How Nvidia Blackwell Systems Attack 1 Trillion Parameter AI Models

We like datacenter compute engines here at The Next Platform, but as the name implies, what we really like are platforms – how compute, storage, networking, and systems software are brought together to create a platform on which to build applications.

Some historical context is warranted to put the Blackwell platform from Nvidia into perspective. So get a coffee and brace yourself.

Nvidia shifted from being a component supplier to being a platform maker in April 2016 with the launch of its homegrown DGX-1 systems, which were based on its “Pascal” P100 GPU accelerators and a hybrid cube mesh of NVLink ports that coupled eight GPUs into what amounted to a NUMA shared memory cluster. The very first DGX-1, we were reminded by Nvidia co-founder and chief executive officer Jense Huang in the opening keynote of the GTC 2024 conference, was autographed by Nvidia’s top brass and hand delivered – literally – by Huang to Sam Altman, one of the co-founders of a shiny new AI startup called OpenAI, which was founded four months earlier.

With the “Volta” V100 GPU generation, the DGX-1 design launched in May 2017 stayed more or less the same, with the price tag of the system – Nvidia used to give out prices, remember? – rising by 15.5 percent against a 41.5 percent increase in performance on FP32 and FP64 CUDA cores by a factor of 5.7X increase on performance on half precision FP16 math on this new thing called a tensor core, which yielded a 79.6 percent improvement in bang for the buck at that precision. It also offered INT8 processing for AI inference.

And then, things got crazy in the AI space and, therefore, things had to get crazy with the Nvidia platform architecture.

In May 2018, Nvidia gussied up the V100 SXM3 with its full 32 GB HBM2 complement rather than the 16 GB that the V100 SXM2 had, and then grabbed a memory atomic switch that its Nvidia Research arm had been messing around with and commercialized it as something we now know as NVSwitch. And this was the DGX-2 platform.

Twelve NVSwitch ASICs driving 300 GB/sec memory ports and having a total of 4.8 TB/sec of bi-directional bandwidth were used to cross-couple those sixteen V100 GPUs, and a set of six PCI-Express 4.0 switches were used to link two Intel Xeon SP Platinum processors and eight 100 Gb/sec InfiniBand network interfaces to that GPU compute complex. The system had 1.5 TB of main memory and 30 TB of flash memory, all for a stunning $399,000 per node.

But here’s the thing. Thanks to the memory and the NVSwitch expansion, the DGX-2 more than doubled performance, which AI startups desperately needed, and that meant Nvidia could actually dilute the price/performance of the machine by 28 percent in the bargain and make more money. No one had a better AI node.

With the “Ampere” GPU generation, we got the DGX A100 system, which was launched in May 2020 during the corona virus pandemic, the NVLink 3.0 ports on the Ampere GPUs had their bandwidth doubled up to 600 GB/sec, and therefore the six NVSwitch ASICs in the DGX A100 system had to be aggregated to match the same 600 GB/sec speed, which meant cutting the NVLink memory cluster size from sixteen back to eight.

The DGX A100 had eight A100 GPUs, a pair of AMD “Rome” Epyc 7002 processors, 1 TB of main memory, 15 TB of flash and nine Mellanox ConnectX-6 interfaces – one for management and eight for the GPUs – with a PCI-Express 4.0 switch complex once again linking the CPUs and NICs to the GPU complex. Nvidia had just finished its $6.9 billion acquisition of InfiniBand and Ethernet interconnect maker Mellanox Technologies, and was starting to create what were very large clusters at the time using InfiniBand interconnects to glue hundreds and thousands of A100 systems together. The original SuperPOD A100 had 140 DGX A100 systems, with 1,120 A100 GPUs and 170 HDR InfiniBand switches gluing those DGX A100 nodes together with an aggregate of 280 TB/sec of aggregate bi-directional bandwidth and delivering just a tad under 700 petaflops of aggregate FP16 performance for AI workloads.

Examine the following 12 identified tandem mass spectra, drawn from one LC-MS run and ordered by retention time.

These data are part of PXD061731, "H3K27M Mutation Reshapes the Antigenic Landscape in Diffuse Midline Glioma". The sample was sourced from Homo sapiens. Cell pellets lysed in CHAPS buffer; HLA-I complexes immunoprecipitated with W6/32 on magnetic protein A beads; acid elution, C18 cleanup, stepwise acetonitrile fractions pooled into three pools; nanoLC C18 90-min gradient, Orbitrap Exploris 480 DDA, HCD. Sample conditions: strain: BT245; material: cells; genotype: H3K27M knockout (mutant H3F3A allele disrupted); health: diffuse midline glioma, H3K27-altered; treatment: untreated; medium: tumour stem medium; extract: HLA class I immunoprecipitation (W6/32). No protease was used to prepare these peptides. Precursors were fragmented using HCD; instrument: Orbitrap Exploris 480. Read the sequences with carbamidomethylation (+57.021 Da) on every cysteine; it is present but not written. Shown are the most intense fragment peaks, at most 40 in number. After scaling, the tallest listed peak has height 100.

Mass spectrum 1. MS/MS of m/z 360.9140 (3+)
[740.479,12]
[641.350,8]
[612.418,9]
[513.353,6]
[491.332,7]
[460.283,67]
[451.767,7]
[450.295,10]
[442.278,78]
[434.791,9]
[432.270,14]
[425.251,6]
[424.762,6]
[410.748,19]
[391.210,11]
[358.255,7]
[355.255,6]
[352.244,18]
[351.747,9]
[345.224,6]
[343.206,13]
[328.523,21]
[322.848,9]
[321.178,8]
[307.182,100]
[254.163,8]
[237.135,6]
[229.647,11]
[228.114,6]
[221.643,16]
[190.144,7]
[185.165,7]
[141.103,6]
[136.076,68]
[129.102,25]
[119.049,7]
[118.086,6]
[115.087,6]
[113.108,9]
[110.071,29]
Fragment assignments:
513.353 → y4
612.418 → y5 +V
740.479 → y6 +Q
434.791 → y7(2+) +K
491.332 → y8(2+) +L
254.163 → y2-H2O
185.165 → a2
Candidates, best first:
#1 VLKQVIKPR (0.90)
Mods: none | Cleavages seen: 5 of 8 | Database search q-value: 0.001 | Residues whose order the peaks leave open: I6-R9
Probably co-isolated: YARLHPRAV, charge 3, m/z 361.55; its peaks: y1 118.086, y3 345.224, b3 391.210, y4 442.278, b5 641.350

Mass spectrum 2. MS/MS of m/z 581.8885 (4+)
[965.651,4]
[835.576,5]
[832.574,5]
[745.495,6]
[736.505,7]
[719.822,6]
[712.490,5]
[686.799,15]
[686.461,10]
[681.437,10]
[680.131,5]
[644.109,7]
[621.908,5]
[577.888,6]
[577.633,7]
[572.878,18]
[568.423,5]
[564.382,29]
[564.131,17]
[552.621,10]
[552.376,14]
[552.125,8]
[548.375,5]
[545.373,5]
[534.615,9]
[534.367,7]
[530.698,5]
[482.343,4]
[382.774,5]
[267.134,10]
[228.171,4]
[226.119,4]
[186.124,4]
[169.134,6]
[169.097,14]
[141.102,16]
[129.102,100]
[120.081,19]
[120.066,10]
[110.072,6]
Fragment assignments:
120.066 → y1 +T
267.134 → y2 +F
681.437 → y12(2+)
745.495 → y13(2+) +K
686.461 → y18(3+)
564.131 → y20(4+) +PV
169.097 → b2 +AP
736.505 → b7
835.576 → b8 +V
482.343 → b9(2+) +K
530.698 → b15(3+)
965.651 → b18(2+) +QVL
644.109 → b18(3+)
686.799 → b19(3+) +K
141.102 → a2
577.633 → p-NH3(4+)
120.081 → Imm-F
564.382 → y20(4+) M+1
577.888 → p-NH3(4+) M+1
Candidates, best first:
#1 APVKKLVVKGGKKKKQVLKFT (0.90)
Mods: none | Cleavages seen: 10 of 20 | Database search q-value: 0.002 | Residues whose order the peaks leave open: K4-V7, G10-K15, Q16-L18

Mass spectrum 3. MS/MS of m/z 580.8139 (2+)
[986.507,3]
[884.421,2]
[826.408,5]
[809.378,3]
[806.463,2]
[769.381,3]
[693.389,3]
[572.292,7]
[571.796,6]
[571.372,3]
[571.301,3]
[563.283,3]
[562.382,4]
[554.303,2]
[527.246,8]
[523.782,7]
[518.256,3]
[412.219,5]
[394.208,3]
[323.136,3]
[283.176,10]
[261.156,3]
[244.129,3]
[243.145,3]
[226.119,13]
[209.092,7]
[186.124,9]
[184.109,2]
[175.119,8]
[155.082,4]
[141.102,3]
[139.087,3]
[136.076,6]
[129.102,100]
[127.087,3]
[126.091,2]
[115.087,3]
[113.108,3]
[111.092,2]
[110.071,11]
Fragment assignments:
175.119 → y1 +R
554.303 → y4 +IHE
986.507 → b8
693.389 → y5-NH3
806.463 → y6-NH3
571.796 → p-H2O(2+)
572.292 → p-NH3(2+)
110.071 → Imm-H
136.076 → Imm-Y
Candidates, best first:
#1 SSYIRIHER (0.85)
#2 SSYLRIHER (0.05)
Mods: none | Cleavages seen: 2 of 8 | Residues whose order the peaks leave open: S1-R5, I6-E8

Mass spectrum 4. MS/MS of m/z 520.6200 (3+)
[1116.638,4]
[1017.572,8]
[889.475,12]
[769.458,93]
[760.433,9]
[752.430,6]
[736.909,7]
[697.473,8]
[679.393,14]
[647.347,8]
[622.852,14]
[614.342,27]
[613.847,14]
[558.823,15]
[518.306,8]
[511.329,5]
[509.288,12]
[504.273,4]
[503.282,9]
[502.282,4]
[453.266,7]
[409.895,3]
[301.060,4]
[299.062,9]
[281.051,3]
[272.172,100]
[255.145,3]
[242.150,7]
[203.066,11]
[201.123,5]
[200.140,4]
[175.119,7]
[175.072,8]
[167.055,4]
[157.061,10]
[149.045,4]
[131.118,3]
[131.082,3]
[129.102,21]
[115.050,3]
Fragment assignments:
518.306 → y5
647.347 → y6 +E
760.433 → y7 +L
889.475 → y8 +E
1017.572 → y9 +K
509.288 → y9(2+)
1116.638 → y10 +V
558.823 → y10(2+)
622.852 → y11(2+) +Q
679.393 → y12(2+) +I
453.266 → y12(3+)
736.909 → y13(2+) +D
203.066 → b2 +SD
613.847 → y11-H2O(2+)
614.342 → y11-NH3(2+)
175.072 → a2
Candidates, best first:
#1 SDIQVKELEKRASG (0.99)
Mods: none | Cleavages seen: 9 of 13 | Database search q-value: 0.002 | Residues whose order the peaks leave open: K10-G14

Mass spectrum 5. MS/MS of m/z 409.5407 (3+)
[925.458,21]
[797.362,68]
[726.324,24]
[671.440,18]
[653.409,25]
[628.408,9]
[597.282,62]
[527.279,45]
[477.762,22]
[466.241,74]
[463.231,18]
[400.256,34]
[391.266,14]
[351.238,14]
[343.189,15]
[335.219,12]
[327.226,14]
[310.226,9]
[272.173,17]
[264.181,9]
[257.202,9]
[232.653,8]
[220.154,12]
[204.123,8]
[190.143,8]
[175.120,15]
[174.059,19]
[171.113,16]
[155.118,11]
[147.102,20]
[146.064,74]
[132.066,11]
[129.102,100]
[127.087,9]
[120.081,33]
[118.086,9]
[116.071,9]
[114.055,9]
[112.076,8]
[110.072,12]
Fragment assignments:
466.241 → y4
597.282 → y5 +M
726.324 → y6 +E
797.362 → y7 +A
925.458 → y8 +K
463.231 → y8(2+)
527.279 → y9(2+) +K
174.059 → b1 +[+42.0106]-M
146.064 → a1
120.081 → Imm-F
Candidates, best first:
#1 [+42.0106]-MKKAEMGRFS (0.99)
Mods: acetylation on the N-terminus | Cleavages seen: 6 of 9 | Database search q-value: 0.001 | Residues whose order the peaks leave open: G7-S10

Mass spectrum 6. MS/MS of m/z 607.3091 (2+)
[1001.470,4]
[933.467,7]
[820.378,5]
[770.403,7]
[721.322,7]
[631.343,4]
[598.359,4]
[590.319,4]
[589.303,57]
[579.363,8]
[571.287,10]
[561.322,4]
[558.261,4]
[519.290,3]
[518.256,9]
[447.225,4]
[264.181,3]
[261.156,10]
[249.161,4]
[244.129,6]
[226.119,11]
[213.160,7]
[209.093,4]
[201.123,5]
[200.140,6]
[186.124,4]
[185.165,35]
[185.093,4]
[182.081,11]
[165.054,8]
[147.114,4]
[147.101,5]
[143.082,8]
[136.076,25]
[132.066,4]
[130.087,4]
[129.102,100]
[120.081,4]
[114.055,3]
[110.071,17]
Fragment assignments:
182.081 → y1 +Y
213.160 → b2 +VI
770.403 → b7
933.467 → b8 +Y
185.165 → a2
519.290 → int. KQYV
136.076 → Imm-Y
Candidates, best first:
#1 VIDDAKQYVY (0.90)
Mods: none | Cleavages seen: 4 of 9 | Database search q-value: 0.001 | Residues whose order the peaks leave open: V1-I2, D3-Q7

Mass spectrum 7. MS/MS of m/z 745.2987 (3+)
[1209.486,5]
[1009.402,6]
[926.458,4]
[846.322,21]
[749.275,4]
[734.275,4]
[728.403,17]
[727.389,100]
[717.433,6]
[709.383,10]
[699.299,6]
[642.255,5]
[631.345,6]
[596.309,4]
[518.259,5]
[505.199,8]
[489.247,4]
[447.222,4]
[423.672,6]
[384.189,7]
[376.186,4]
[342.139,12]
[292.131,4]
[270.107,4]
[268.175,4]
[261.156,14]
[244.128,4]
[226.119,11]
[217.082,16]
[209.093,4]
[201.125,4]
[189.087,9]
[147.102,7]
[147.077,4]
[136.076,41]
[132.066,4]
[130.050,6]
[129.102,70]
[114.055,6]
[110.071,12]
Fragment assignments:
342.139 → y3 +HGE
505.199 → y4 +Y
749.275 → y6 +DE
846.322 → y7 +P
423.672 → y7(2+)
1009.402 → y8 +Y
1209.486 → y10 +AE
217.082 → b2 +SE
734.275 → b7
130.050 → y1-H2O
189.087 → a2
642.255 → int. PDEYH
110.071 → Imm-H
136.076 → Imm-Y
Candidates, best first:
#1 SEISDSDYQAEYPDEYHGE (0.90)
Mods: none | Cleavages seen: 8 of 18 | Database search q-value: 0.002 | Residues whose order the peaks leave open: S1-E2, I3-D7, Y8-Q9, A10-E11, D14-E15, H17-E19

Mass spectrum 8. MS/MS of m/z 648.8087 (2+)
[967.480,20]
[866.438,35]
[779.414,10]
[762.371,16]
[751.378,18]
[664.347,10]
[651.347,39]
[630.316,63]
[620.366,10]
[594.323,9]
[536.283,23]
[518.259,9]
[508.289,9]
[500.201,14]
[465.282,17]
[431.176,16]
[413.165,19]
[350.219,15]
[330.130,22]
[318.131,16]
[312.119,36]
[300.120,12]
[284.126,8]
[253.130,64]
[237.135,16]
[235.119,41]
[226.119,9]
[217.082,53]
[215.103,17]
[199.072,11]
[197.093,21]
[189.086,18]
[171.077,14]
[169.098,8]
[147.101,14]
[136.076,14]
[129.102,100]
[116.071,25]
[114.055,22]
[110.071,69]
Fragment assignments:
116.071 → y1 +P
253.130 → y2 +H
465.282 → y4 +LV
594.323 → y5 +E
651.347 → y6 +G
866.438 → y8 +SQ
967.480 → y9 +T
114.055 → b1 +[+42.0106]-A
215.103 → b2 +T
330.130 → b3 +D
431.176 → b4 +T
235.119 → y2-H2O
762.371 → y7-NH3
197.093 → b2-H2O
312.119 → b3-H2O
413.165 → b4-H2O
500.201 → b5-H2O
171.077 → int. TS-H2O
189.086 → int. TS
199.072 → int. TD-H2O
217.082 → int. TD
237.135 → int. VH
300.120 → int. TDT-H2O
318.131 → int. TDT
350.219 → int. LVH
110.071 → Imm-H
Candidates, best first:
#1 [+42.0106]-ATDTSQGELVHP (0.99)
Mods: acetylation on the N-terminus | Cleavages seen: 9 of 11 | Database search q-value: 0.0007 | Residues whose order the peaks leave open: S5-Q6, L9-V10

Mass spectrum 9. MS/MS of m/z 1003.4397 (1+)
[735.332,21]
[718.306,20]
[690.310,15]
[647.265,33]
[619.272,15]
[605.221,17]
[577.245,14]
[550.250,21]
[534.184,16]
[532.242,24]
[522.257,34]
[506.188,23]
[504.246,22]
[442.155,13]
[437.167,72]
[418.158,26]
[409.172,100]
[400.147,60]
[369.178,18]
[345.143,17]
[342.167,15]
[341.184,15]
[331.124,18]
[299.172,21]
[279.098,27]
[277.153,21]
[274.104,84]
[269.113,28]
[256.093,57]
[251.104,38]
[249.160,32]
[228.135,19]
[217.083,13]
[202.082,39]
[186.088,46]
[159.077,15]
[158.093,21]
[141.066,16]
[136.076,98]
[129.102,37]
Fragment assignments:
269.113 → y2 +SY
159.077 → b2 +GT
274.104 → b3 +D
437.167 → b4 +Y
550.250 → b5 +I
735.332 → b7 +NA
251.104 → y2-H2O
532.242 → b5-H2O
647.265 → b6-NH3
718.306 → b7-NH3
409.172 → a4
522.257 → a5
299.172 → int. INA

With the “Hopper” H100 GPU accelerator generation launched in March 2022, the floating point precision was cut in half to FP8, the GPUs got more powerful and eventually started getting more memory, and the “Grace” CG100 Arm server CPU was added to the stack and provided 480 GB of LPDDR5 memory with 512 GB/sec of bandwidth for the GPUs to access over a 600 GB/sec, coherent NVLink into the Hopper GPU complex.

Here is what the HGX GPU complex used in the DGX H100 system from Nvidia looks like:

The NVLink 4.0 ports used on the Hopper GPUs delivered 900 GB/sec of bandwidth, and the NVSwitch ASICs had to be upgraded to provide matching bandwidth across a complex of eight H100 GPUs. This was done with four dual-chip NVSwitch 3 ASICs, which you can see at the front of the HGX chassis in the engineering rendering above.

With the NVSwitch 3 ASIC, Nvidia ported the SHARP in-network computing algorithms and circuitry from its InfiniBand switches to the NVSwitch 3 ASIC, giving it the ability to do certain collective and reduction operations in the network instead of on the DGX node GPUs or ConnextX-7 SmartNICs. Some operations – all reduce, all to all, one to many – naturally belong in the network.

The DHX H100 SuperPOD, which people are still deploying, looks like this:

This machine is rated at 1 exaflops at FP8 precision and has 192 teraflops of SHAP in-network processing as well. It also has 20 TB of HBM3 memory across the 256 GPUs in the SuperPOD complex. For those who were being experimental, there was a way to used an interconnect comprised of external NVSwitch 3 switches to create a shared memory GPU complex with all of those 256 GPUs in a SuperPOD coherently linked. That NVSwitch interconnected DGX H100 SuperPOD, as we discussed in detail here, had 6.4X the dense petaflops of performance compared to a DGX A100 SuperPOD, but importantly, at 57,600 GB/sec, had 9X the bi-section bandwidth pf that A100 cluster.